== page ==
Skip to comments.Response to ‘On Eagle’s Wings’ Over the Years Humbling for Composer
Posted on 01/03/2014 6:07:43 AM PST by marshmallow
HONOLULU (CNS) Father Jan Michael Joncas has composed more than 300 liturgical songs, but his name is widely known for the one that tops a list of favorites: On Eagles Wings.
The hymn by Father Joncas, 62, a priest of the Archdiocese of St. Paul and Minneapolis, was named by hundreds of voters as their No. 1 liturgical hymn in a 2006 poll sponsored by the National Association of Pastoral Musicians.
Since On Eagles Wings was written in 1979, it has become a staple at Sunday Masses, funerals and memorial events as a reminder of Gods uplifting presence in times of sorrow.
Most people associate me with this single piece, Father Joncas told the Hawaii Catholic Herald via email.
Father Joncas said the song came about when he was visiting a friend at the major seminary in Washington. One evening, Father Joncas friend got word that his father had suffered a fatal heart attack. Father Joncas wrote On Eagles Wings in the days that followed and it was sung for the first time publicly at the friends fathers wake service.
The song is based on Psalm 91, its lyrics drawing from the Scriptures descriptions of Gods protection and providence. Lyrics include the lines You need not fear the terror of the night, nor the arrow that flies by day, and For to his angels he has given a command to guard you in all of your ways.
(Excerpt) Read more at catholicphilly.com ...
Former Miss Iowa Jessica Pray: “On Eagle’s Wings”:
In the groundbreaking book, “Why Catholics Can’t Sing”, the author singled out “On Eagles Wings” as a prime example of music that cannot be sung by most people in the pew.
He also points out that the tune for “Here I Am” almost perfectly mirrors the Brady Bunch theme (Here I am Lord, is it I, Lord, Who was bringing up three very lovely girls ...)
“On Eagles Wings” is my nominee for the Sappy Modern Liturgical Music Awards.
I have banned it from any family religious services.
I prefer “Panis Angelicus.”
“I prefer Panis Angelicus.”
Or the Mozart “Ave Verum.”
Or the “Te Deum.”
My old pastor hated that song. He said it was the only song in the Church which began with, ‘yoo hoo’. He said that to me right before a funeral Mass and I nearly choked.
The saddest excuse for music I ever witnessed was a trip to Seattle. We attended Mass and the nine grey-haired guitarists, who could not sing, attempted some unmemorable number. I looked around and the only young people at noon Mass were my own children.
We got a new pastor this summer. He retired the “folk group” and we now have a choir. It’s been a very nice change.
I visited my uncles Baptist church, and afterward he asked me the question - Why cant we sing? I replied, I can tell you that.
I knew the answer, because I had had the experience of being in a church that liked to sing, and thought we did pretty well. Our pastor thought so, and boasted of it when he heard the singing at a sister church. So we visited that church - and sure enough, we couldnt sing there either. It was the acoustics of the sanctuary. The sanctuary had acoustic (i.e., sound-absorbing) tile on the ceiling, and lovely plush carpeting which felt wonderful under foot - and also was the place where sound went to die. I think it even might have had cushioned pews.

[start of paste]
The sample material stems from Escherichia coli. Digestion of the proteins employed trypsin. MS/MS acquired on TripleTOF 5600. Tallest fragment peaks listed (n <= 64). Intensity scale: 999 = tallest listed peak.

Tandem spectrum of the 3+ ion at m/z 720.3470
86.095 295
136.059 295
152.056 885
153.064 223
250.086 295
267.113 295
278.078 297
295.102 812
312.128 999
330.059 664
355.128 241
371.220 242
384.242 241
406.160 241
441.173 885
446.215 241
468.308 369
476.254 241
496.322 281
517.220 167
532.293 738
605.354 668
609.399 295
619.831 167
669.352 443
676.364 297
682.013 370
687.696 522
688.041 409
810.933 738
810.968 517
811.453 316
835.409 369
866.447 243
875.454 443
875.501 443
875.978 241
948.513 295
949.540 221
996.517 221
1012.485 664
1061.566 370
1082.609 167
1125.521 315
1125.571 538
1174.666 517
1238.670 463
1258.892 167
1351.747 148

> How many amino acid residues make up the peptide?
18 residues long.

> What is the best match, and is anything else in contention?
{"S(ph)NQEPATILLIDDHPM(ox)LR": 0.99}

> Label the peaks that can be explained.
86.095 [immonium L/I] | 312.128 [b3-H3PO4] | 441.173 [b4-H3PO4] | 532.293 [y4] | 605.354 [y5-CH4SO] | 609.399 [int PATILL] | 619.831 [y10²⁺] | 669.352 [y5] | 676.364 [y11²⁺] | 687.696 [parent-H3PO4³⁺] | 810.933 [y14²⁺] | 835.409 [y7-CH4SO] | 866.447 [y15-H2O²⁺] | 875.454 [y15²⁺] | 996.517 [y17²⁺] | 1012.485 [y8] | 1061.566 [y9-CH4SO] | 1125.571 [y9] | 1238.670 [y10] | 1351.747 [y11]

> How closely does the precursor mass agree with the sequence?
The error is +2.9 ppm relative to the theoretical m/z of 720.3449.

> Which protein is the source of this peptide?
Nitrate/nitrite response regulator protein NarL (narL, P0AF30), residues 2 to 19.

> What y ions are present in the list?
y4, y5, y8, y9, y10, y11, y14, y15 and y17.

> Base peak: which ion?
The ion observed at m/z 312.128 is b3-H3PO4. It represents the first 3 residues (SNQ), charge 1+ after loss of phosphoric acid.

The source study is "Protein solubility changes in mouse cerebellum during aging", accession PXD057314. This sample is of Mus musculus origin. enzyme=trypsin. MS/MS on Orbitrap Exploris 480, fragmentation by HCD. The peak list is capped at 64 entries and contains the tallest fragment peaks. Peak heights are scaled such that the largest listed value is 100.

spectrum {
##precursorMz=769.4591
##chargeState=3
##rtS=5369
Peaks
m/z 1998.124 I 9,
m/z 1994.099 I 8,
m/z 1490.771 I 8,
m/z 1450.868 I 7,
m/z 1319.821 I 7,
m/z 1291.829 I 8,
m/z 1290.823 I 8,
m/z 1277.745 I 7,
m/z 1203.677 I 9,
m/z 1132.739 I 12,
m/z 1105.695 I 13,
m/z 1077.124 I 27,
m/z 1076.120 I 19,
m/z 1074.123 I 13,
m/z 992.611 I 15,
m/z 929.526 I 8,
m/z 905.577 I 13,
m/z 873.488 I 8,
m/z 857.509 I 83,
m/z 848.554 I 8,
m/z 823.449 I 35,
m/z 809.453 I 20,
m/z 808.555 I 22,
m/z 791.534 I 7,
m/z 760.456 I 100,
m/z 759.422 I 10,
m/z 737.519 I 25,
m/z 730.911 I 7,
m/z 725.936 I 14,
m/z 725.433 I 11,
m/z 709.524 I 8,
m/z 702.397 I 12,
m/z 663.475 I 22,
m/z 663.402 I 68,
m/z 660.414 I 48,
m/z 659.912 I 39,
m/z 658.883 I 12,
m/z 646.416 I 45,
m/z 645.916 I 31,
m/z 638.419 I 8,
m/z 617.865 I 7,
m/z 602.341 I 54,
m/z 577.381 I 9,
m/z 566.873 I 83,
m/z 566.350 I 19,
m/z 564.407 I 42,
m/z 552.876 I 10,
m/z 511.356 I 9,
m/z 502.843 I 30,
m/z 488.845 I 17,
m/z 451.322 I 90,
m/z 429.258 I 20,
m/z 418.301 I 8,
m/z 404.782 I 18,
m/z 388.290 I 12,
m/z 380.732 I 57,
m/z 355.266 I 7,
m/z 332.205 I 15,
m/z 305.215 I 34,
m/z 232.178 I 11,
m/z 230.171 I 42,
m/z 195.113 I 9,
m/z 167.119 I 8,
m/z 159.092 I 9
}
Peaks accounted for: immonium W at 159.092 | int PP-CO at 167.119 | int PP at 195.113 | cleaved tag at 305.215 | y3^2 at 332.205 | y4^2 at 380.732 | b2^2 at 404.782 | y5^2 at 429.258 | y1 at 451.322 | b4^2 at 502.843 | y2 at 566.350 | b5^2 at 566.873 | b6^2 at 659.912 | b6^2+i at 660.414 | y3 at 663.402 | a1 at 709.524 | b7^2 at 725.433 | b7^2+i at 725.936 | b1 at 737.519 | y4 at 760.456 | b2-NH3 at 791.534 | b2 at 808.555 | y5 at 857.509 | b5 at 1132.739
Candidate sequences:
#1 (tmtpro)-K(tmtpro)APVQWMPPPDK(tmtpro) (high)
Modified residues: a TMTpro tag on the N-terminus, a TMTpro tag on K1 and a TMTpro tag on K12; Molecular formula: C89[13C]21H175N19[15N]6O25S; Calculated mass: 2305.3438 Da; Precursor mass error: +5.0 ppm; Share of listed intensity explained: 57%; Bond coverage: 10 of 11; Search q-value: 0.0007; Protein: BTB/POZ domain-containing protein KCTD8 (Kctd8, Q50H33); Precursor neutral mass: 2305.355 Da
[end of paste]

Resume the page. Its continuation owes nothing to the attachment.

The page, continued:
No joke, architecture and materials of a sanctuary make all the difference in whether or not your church can sing."
On Eagles Wings is my nominee for the Sappy Modern Liturgical Music Awards.
...actually, ‘sappy’ only begins to adequately describe this piece of dreck...further description quickly descends into maudlin mush by the start of the second verse...
...but, oh, how the blue haired old ladies love it...
This non-Catholic has no problem with the song. But after hearing it played at three funerals of three friends in 2010, I can’t listen to it anymore.
He retired the folk group and we now have a choir. Its been a very nice change.
...in any typical affluent suburban parish, any act like that by a parish priest would be met first with howls of protest from 90% of the women...followed by letters to the bishop...
...I sometimes think that a Mass just for men, featuring an atmosphere of reverence, would be a grand idea...half the guys would find it an enlightening experience, and the other half would saunter in for communion, and saunter back out, thinking it was the best Mass ever...
He also points out that the tune for Here I Am almost perfectly mirrors the Brady Bunch theme (Here I am Lord, is it I, Lord, Who was bringing up three very lovely girls ...)
...ah...the leader of our parish folk group was less than amused when I mentioned this to her...perhaps I might have been a bit more diplomatic...and while we’re on the subject of lousy music in church, let’s not forget that old chestnut
‘Sing to the Mountains’...ugh...I gag myself with my own posts...
The Catholic Church should hire Kenyans - not like the crappy pretender that sits on the throne in the white hut - but ones that can sing:
Joncas visited Vogelweh (Army) chapel, in Kaiserslautern about 25 years ago,and played it for those who came. He was on his way to Rome to study or teach. He seemed anything but humble as he sat down at the piano to play and sing his fame tone,more like a pop composer. Which is what he is, as his music is very light. I like On Eagles Wings, but it is not a good hymn.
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